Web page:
Cross over the River Irwell, and you’ll find yourself in another city entirely – Salford. You’ll barely feel the transition, though; despite locals who are fierce about the fact that Salford is a city in its own right, it’s only separated from Manchester by the width of the river, distance-wise. Which is not to say that you won’t see differences between the two.
Gritty urban realism has been this city’s stock in trade since L.S. Lowry painted his very first matchstick man. Some will have read about it in Love on the Dole. Some will have seen it depicted in kitchen sink dramas or Corrie. And others will forever associate the city with John Cooper Clarke rasping his way through ‘Evidently Chickentown’, or the dystopian anthems of Joy Division.
Now, however, Salford has an up-and-coming feel; the Chapel Street area of the city, the focus of an ongoing regeneration project, is home to a creative community including Hot Bed Press and over 100 artists and 50 innovative businesses at Islington Mill. If you’re visiting around May, look out for the highlight of Salford’s strong music scene, Sounds from the Other City festival, which brings an incendiary mix of live bands, literary readings and art hi-jinks to an eclectic selection of venues.
The Council-run Salford Museum and Art Gallery is a friendly city museum with special appeal to families, and the nearby Working Class Movement Library provides a fascinating look at the past. The personal collection of labour historians Ruth and Edmund Frow, it’s a veritable treasure trove of material dating back to the 1760s. Ordsall Hall, the city’s beautifully restored (and supposedly haunted) Tudor mansion, has a busy programme of events and activities all year round, including events as part of horror film festival Grimmfest.
Salford inspires fierce loyalty among its inhabitants. Spend any significant period of time here, and you may begin to understand why.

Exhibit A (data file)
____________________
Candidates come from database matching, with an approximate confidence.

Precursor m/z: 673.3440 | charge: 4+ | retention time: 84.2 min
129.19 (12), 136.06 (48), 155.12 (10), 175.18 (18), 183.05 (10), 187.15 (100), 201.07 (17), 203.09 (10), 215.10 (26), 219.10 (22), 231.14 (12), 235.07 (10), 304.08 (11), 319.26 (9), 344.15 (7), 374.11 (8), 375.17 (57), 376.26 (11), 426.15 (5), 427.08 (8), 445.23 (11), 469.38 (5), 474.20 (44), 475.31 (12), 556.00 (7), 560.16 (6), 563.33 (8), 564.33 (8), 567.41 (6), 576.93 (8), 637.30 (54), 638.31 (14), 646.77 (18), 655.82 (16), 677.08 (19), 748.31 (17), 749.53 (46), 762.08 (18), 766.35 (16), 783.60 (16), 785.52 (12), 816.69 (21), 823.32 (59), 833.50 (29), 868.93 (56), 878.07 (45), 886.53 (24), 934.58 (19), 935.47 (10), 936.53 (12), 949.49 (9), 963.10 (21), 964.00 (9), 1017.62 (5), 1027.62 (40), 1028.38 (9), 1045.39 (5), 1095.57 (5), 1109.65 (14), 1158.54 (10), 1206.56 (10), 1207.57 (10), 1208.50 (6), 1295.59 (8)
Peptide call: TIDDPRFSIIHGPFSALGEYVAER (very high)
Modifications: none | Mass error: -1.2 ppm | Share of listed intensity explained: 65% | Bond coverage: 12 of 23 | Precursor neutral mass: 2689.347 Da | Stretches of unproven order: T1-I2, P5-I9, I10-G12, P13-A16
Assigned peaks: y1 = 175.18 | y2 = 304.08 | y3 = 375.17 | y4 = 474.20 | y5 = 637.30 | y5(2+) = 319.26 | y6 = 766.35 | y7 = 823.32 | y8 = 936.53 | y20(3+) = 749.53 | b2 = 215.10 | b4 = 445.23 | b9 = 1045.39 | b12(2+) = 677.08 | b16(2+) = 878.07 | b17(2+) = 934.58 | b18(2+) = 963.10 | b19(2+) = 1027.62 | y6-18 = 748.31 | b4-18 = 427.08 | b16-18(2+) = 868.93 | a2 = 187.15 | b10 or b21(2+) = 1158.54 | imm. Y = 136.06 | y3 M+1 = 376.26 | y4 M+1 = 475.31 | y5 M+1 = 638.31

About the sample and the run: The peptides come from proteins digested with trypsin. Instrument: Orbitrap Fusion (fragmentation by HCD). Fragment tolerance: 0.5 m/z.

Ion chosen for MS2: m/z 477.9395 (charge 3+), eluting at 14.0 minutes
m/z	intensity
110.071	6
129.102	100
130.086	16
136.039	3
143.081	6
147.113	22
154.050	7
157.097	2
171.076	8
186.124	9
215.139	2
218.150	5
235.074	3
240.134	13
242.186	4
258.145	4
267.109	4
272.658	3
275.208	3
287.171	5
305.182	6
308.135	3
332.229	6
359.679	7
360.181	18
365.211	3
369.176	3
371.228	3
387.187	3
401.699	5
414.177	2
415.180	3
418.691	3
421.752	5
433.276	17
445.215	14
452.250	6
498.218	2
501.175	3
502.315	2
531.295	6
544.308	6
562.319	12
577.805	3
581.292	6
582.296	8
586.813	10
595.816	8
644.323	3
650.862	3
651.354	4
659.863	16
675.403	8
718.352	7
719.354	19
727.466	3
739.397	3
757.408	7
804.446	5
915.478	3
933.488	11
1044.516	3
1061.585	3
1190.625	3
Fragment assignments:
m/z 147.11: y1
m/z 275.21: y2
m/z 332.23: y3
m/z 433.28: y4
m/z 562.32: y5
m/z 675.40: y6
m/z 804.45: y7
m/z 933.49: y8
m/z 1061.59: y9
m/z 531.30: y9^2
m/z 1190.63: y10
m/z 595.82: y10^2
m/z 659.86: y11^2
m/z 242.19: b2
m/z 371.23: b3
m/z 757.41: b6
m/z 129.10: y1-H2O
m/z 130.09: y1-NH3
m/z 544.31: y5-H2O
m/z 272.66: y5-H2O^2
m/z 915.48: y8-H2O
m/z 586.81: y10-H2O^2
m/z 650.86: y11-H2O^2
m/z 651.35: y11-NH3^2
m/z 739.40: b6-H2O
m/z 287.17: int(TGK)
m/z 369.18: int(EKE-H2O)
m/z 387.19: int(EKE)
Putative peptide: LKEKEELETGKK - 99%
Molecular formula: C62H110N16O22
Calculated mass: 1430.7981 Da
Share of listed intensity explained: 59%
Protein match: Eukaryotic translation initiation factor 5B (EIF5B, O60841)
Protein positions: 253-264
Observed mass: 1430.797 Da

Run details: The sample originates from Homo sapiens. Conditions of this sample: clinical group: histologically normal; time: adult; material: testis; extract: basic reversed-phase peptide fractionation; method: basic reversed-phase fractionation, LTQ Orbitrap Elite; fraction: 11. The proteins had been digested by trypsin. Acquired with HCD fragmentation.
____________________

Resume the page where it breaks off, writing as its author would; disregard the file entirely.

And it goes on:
This new festival celebrates the power of words and stories; championing diversity, social inclusion, and the North’s rich literary and musical history.
To mark the release of her third novel, Adults, Emma Jane Unsworth invites you to join in a frank discussion about how to be adults in today’s society.
Join Mancunian writer and teacher Okechukwu Nzelu as he discusses his acclaimed debut novel, The Private Joys of Nnenna Maloney.
A must for aspiring authors, hear Louise Hare and Beth Morrey discuss their novels and the journey that brought them to the point of publication.
Join historian and academic Selina Todd as she discusses her book Tastes Of Honey – The Making of Shelagh Delaney and a Cultural Revolution.
Join Manchester and Liverpool’s favourite son Gerry Potter alongside his friends Chanje Kunda and Dave Viney for an outspoken evening of performance poetry.
Sophie Mackintosh, Jane Rogers and Francine Toon have written several highly acclaimed novels – at this event, they will discuss dystopian fiction.
Waterstones crime fiction buyer turned crime fiction author discusses his work and why Manchester is the perfect backdrop to his books.
Join writer Nikesh Shukla for an intimate autobiographical performance in his new show Salt In The Sugar Jar, as part of Words Weekend.